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​'Fortnite' Studio Founder Is Buying Forests To Stop Them Being Chopped Down

​'Fortnite' Studio Founder Is Buying Forests To Stop Them Being Chopped Down

Since its release in 2017, Epic Games' Fortnite has gone on to become one of the biggest games in the world thanks to its free-to-play battle royale mode, and was named 'Ultimate Game of the Year' at the 2018 Golden Joystick Awards a few months back.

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You'd imagine all that success will have made the founder of Epic, Tim Sweeney, more than just a little bit rich, right? Well, you'd be right - according to Bloomberg, as of 2019 he has a net worth of $7.18 billion.

But Sweeney isn't just sitting around, setting 100-dollar bills on fire - he's actually doing something worthwhile with a decent chunk of that cash.

Turns out Sweeney, who founded Epic Games in 1991 (originally under the rather-less-impressive name of Potomac Computer Systems), has been spending millions of dollars to support conversation projects over the past decade, according to Vigor News.

Blue Ridge Mountains in North Carolina. Credit: PA
Blue Ridge Mountains in North Carolina. Credit: PA

In order to help save forest areas in North Carolina, he bought 40,000 acres of land, and also donated money to conservation projects - including one that involved an expansion of 1,500 acres to Mount Michael State Park.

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In November 2016, Sweeney also donated a whopping $15 million to protecting 7,000 acres of the Box Creek Wilderness, a forest that sits in the foothills of the iconic Blue Ridge Mountains.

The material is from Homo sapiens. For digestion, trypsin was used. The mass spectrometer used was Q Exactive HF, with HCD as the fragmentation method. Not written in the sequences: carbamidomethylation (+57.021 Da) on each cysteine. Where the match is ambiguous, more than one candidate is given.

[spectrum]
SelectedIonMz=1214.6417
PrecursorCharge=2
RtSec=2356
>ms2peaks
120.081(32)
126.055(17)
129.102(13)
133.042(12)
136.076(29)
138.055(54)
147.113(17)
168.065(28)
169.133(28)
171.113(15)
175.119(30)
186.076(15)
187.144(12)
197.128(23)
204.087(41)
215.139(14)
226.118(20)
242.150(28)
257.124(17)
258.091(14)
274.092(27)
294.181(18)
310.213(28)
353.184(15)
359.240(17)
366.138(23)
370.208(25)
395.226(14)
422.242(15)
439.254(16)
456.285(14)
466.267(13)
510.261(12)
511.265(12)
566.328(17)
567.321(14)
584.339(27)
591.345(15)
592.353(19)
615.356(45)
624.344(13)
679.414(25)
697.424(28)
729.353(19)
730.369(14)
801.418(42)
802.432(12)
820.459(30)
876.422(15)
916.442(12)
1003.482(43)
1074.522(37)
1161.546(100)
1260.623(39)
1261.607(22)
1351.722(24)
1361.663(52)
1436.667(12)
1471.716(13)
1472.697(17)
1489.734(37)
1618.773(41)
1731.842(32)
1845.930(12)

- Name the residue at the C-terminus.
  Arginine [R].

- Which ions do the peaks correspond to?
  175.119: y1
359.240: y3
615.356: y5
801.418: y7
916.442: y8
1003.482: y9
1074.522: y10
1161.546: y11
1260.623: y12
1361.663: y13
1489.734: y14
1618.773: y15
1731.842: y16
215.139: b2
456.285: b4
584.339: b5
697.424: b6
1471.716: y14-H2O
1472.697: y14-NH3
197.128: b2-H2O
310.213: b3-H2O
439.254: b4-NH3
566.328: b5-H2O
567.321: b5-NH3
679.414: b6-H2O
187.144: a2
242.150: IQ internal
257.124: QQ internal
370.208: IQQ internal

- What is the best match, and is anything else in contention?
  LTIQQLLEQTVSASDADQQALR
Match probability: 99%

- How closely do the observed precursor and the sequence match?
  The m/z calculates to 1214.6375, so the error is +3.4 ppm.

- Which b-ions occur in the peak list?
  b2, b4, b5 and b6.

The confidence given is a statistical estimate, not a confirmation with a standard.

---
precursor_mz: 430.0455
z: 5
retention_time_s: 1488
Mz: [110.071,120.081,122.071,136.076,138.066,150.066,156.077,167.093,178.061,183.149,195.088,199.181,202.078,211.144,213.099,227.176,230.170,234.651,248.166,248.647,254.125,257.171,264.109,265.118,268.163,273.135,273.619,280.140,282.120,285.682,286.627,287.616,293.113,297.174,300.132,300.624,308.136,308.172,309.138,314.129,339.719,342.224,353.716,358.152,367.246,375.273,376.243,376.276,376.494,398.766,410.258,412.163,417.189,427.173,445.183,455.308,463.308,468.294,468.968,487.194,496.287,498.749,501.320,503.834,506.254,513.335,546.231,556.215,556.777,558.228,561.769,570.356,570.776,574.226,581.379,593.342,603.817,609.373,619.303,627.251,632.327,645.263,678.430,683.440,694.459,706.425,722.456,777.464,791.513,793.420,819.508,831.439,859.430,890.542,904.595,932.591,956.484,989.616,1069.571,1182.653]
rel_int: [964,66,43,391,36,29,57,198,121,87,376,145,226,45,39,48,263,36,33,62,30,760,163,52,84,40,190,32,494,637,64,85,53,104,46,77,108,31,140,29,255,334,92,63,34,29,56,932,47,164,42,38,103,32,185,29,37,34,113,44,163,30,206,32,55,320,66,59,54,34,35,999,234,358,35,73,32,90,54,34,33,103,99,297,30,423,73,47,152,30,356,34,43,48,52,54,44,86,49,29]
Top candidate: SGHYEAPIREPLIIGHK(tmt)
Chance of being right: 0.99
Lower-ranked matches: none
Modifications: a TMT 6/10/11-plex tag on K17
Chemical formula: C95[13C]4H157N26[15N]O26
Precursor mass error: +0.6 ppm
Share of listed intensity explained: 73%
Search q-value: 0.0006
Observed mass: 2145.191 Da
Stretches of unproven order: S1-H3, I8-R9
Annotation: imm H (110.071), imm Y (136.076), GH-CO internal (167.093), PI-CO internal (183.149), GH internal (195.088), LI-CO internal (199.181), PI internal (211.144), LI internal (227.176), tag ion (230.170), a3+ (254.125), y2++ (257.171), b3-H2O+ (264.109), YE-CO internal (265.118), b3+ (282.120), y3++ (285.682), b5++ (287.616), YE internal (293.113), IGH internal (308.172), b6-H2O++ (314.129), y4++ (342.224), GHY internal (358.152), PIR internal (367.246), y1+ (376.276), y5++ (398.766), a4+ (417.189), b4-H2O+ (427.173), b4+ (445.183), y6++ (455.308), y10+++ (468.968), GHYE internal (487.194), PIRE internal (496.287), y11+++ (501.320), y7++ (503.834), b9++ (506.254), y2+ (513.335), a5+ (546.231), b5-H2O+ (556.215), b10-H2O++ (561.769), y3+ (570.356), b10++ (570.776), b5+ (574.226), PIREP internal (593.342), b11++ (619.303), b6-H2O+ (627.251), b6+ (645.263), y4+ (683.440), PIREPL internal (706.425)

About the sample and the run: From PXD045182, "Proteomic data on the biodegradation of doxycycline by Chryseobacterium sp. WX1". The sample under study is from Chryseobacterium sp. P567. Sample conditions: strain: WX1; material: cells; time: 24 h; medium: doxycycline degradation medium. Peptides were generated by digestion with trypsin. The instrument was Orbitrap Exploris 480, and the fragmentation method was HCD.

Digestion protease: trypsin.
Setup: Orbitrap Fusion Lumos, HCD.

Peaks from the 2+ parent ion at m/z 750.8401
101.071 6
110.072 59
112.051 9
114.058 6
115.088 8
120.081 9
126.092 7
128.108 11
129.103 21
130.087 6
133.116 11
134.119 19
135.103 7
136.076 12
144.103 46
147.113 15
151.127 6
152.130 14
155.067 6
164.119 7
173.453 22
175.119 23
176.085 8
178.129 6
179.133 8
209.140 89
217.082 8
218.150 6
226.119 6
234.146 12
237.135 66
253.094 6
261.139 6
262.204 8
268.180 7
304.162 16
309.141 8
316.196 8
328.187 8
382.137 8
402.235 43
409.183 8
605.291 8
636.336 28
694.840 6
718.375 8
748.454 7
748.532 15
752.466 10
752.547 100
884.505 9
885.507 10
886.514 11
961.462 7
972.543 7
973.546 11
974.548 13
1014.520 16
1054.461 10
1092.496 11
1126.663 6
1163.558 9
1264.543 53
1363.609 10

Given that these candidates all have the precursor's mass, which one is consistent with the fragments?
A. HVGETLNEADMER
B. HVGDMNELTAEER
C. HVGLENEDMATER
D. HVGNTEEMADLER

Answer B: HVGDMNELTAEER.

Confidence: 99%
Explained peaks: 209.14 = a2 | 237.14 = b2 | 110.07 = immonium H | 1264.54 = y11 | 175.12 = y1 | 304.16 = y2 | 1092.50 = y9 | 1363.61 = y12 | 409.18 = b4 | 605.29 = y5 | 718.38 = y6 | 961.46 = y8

Sweeney said: "It's one of the most diverse areas in North Carolina. It has such rare plant and wildlife species, it seemed a perfect fit with the Fish and Wildlife Service.

"This is a first step - there will be other places protected. The goal is to connect South Mountains State Park to Chimney Rock. This is one piece of the puzzle."

Fortnite was named 'Ultimate Game of the Year' in 2018. Credit: Epic Games
Fortnite was named 'Ultimate Game of the Year' in 2018. Credit: Epic Games

Sweeney didn't stop there, either. The next year, he bought 193 acres of land in Alamance County for $1.973 million, in order to guarantee the land would not be developed.

And just last year, he bought a 1,500 acre area known as Stone Hills, preventing it from being developed into a golf resort.

Sweeney continued: "I bought this land because it has a nice longleaf pine forest and was available for a reasonable price. I'll be holding it until I find a permanent nature conservation home for it, which will take years or decades."

He added that his short-term plans for the area include hiking, "tree thinning" and "burning for ecosystem restoration", but hopes to find a "permanent conservancy or state home" for it.

As for Fortnite, it passed the 200-million registered players mark in November 2018, and continues to grow its audience across multiple platforms. It was the most-played game on Nintendo Switch in 2018, you know. Looks like Sweeney isn't going to be short of a few extra conservation dollars, going forwards.

Featured Image Credit: Flickr/_TXT8604

Topics: News, fortnite, US News

Jess Hardiman

Jess is a journalist at LADbible who graduated from Manchester University with a degree in Film Studies, English Language and Linguistics - indecisiveness at its finest, right there. She also works for FOODbible and its sister page Seitanists, which are both a safe haven for her to channel a love for homemade pasta, fennel (yeah, yeah, I know) and everything else in between. You can contact Jess at [email protected]

 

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